In chemistry, an inorganic compound is typically a chemical compound that lacks carbon–hydrogen bonds, that is, a compound that is not an organic compound. However, the distinction is not clearly defined; authorities have differing views on the subject. The study of inorganic compounds is a subfield of chemistry known as inorganic chemistry. Inorganic compounds comprise most of the Earth's crust, although the compositions of the deep mantle remain active areas of investigation. Some simple compounds that contain carbon are often considered inorganic. Examples include carbon monoxide, carbon dioxide, carbides, and the following salts of inorganic cations: carbonates, cyanides, cyanates, and thiocyanates. Many of these are normal parts of mostly organic systems, including organisms; describing a chemical as inorganic does not necessarily mean that it does not occur within living things.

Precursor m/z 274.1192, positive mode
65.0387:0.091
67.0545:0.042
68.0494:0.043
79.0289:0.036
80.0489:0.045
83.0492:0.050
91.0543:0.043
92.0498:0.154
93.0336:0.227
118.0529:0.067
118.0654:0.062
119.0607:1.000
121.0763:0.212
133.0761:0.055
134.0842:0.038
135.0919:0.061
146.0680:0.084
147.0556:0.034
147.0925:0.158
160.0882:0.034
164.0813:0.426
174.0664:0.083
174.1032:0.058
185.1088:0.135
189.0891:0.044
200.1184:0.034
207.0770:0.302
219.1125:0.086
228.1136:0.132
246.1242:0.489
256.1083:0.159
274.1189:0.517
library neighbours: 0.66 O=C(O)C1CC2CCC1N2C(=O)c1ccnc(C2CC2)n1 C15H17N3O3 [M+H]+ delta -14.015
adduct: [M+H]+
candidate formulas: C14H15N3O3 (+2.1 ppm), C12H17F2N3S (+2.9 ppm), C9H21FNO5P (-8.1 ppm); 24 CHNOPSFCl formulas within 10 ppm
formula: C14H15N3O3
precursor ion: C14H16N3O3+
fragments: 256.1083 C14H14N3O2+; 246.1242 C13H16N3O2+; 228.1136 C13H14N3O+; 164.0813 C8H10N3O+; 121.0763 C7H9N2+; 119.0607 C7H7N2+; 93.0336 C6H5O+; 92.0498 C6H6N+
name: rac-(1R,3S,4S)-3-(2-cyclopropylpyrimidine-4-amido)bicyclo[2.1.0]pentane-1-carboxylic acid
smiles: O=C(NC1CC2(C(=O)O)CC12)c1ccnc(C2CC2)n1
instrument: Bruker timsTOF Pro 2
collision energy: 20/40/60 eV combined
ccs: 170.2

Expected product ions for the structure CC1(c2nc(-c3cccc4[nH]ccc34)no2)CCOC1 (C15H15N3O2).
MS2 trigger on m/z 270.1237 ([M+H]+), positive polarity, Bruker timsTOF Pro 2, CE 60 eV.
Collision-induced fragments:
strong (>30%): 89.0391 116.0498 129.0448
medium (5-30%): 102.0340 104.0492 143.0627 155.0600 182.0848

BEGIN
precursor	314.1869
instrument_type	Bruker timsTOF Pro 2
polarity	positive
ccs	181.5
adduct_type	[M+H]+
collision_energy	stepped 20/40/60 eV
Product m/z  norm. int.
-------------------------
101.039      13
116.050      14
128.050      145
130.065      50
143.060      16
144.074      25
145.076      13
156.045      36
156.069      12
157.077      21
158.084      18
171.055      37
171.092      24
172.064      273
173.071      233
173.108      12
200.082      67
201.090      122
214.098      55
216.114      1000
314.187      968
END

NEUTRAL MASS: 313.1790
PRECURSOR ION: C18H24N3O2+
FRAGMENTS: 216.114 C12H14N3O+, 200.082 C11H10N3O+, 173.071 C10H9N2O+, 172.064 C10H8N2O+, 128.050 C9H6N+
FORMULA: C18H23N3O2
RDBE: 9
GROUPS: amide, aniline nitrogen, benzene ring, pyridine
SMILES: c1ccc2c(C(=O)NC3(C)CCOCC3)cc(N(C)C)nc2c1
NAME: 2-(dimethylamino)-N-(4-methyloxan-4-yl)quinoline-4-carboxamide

Read more in the app

Scientists demonstrate, for the first time, that microbial communities found living in Canada's High Arctic, in conditions analogous to those on Mars, can survive by eating and breathing simple inorganic compounds of a kind that have been detected on Mars

Inorganic borophene liquid crystals: A superior new material for optoelectronic devices